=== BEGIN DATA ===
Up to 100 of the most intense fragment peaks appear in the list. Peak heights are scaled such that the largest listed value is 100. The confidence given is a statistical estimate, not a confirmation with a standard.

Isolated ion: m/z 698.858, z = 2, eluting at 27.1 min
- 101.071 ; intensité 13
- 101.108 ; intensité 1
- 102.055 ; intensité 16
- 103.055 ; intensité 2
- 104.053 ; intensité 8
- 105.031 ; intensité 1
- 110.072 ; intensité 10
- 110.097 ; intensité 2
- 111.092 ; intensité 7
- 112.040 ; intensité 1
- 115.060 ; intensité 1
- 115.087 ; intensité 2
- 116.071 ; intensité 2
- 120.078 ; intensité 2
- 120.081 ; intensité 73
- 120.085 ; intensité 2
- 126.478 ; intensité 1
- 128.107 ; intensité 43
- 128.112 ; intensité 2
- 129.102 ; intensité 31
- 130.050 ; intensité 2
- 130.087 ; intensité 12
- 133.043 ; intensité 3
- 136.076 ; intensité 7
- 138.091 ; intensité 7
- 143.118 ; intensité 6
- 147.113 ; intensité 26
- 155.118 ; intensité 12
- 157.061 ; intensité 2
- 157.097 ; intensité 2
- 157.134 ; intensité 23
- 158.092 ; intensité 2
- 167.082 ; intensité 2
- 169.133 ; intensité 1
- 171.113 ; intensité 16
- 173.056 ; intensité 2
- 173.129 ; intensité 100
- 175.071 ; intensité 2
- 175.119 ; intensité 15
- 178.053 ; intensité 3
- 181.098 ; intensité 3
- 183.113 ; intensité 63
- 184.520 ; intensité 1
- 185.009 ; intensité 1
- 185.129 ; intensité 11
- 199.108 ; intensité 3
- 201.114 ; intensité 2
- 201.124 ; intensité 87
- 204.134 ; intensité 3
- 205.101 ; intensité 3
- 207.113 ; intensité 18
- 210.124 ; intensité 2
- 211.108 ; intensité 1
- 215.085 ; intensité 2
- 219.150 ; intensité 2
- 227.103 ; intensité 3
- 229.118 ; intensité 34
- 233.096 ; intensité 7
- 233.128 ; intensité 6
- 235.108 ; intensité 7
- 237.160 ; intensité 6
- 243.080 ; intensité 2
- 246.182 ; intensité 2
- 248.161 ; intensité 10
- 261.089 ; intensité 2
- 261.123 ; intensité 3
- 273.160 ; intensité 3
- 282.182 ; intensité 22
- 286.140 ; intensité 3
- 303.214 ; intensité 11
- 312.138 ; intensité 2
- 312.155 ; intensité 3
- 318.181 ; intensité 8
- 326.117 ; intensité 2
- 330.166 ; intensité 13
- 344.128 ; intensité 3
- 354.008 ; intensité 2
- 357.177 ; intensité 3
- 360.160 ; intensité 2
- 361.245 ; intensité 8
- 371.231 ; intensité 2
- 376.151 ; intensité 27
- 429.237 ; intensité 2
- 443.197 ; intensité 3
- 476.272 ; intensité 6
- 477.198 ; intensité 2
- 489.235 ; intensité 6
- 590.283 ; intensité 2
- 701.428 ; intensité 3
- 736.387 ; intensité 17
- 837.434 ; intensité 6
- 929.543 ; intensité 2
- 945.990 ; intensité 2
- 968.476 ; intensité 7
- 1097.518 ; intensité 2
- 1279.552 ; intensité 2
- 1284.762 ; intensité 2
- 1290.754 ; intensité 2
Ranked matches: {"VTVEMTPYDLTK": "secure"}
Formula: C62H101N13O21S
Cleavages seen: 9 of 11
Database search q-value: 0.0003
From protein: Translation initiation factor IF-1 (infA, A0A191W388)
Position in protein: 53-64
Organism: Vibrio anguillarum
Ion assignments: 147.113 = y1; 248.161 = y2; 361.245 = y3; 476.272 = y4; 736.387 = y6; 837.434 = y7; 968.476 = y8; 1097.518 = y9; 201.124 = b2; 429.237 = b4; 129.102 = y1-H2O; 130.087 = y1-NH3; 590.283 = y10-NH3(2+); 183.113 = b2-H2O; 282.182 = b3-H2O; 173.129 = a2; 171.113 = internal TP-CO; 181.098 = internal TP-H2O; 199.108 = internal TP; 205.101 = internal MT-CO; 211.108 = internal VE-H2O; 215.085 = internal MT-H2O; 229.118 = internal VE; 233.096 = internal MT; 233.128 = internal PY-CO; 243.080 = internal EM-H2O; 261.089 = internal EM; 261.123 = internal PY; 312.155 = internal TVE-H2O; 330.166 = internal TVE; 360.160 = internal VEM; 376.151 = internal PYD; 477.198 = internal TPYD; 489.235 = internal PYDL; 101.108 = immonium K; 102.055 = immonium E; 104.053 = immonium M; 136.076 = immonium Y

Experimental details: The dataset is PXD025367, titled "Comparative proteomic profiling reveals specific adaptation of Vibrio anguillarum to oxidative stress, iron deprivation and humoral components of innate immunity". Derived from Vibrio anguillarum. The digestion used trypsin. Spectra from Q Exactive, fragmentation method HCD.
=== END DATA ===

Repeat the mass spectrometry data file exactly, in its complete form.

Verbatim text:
Up to 100 of the most intense fragment peaks appear in the list. Peak heights are scaled such that the largest listed value is 100. The confidence given is a statistical estimate, not a confirmation with a standard.

Isolated ion: m/z 698.858, z = 2, eluting at 27.1 min
- 101.071 ; intensité 13
- 101.108 ; intensité 1
- 102.055 ; intensité 16
- 103.055 ; intensité 2
- 104.053 ; intensité 8
- 105.031 ; intensité 1
- 110.072 ; intensité 10
- 110.097 ; intensité 2
- 111.092 ; intensité 7
- 112.040 ; intensité 1
- 115.060 ; intensité 1
- 115.087 ; intensité 2
- 116.071 ; intensité 2
- 120.078 ; intensité 2
- 120.081 ; intensité 73
- 120.085 ; intensité 2
- 126.478 ; intensité 1
- 128.107 ; intensité 43
- 128.112 ; intensité 2
- 129.102 ; intensité 31
- 130.050 ; intensité 2
- 130.087 ; intensité 12
- 133.043 ; intensité 3
- 136.076 ; intensité 7
- 138.091 ; intensité 7
- 143.118 ; intensité 6
- 147.113 ; intensité 26
- 155.118 ; intensité 12
- 157.061 ; intensité 2
- 157.097 ; intensité 2
- 157.134 ; intensité 23
- 158.092 ; intensité 2
- 167.082 ; intensité 2
- 169.133 ; intensité 1
- 171.113 ; intensité 16
- 173.056 ; intensité 2
- 173.129 ; intensité 100
- 175.071 ; intensité 2
- 175.119 ; intensité 15
- 178.053 ; intensité 3
- 181.098 ; intensité 3
- 183.113 ; intensité 63
- 184.520 ; intensité 1
- 185.009 ; intensité 1
- 185.129 ; intensité 11
- 199.108 ; intensité 3
- 201.114 ; intensité 2
- 201.124 ; intensité 87
- 204.134 ; intensité 3
- 205.101 ; intensité 3
- 207.113 ; intensité 18
- 210.124 ; intensité 2
- 211.108 ; intensité 1
- 215.085 ; intensité 2
- 219.150 ; intensité 2
- 227.103 ; intensité 3
- 229.118 ; intensité 34
- 233.096 ; intensité 7
- 233.128 ; intensité 6
- 235.108 ; intensité 7
- 237.160 ; intensité 6
- 243.080 ; intensité 2
- 246.182 ; intensité 2
- 248.161 ; intensité 10
- 261.089 ; intensité 2
- 261.123 ; intensité 3
- 273.160 ; intensité 3
- 282.182 ; intensité 22
- 286.140 ; intensité 3
- 303.214 ; intensité 11
- 312.138 ; intensité 2
- 312.155 ; intensité 3
- 318.181 ; intensité 8
- 326.117 ; intensité 2
- 330.166 ; intensité 13
- 344.128 ; intensité 3
- 354.008 ; intensité 2
- 357.177 ; intensité 3
- 360.160 ; intensité 2
- 361.245 ; intensité 8
- 371.231 ; intensité 2
- 376.151 ; intensité 27
- 429.237 ; intensité 2
- 443.197 ; intensité 3
- 476.272 ; intensité 6
- 477.198 ; intensité 2
- 489.235 ; intensité 6
- 590.283 ; intensité 2
- 701.428 ; intensité 3
- 736.387 ; intensité 17
- 837.434 ; intensité 6
- 929.543 ; intensité 2
- 945.990 ; intensité 2
- 968.476 ; intensité 7
- 1097.518 ; intensité 2
- 1279.552 ; intensité 2
- 1284.762 ; intensité 2
- 1290.754 ; intensité 2
Ranked matches: {"VTVEMTPYDLTK": "secure"}
Formula: C62H101N13O21S
Cleavages seen: 9 of 11
Database search q-value: 0.0003
From protein: Translation initiation factor IF-1 (infA, A0A191W388)
Position in protein: 53-64
Organism: Vibrio anguillarum
Ion assignments: 147.113 = y1; 248.161 = y2; 361.245 = y3; 476.272 = y4; 736.387 = y6; 837.434 = y7; 968.476 = y8; 1097.518 = y9; 201.124 = b2; 429.237 = b4; 129.102 = y1-H2O; 130.087 = y1-NH3; 590.283 = y10-NH3(2+); 183.113 = b2-H2O; 282.182 = b3-H2O; 173.129 = a2; 171.113 = internal TP-CO; 181.098 = internal TP-H2O; 199.108 = internal TP; 205.101 = internal MT-CO; 211.108 = internal VE-H2O; 215.085 = internal MT-H2O; 229.118 = internal VE; 233.096 = internal MT; 233.128 = internal PY-CO; 243.080 = internal EM-H2O; 261.089 = internal EM; 261.123 = internal PY; 312.155 = internal TVE-H2O; 330.166 = internal TVE; 360.160 = internal VEM; 376.151 = internal PYD; 477.198 = internal TPYD; 489.235 = internal PYDL; 101.108 = immonium K; 102.055 = immonium E; 104.053 = immonium M; 136.076 = immonium Y

Experimental details: The dataset is PXD025367, titled "Comparative proteomic profiling reveals specific adaptation of Vibrio anguillarum to oxidative stress, iron deprivation and humoral components of innate immunity". Derived from Vibrio anguillarum. The digestion used trypsin. Spectra from Q Exactive, fragmentation method HCD.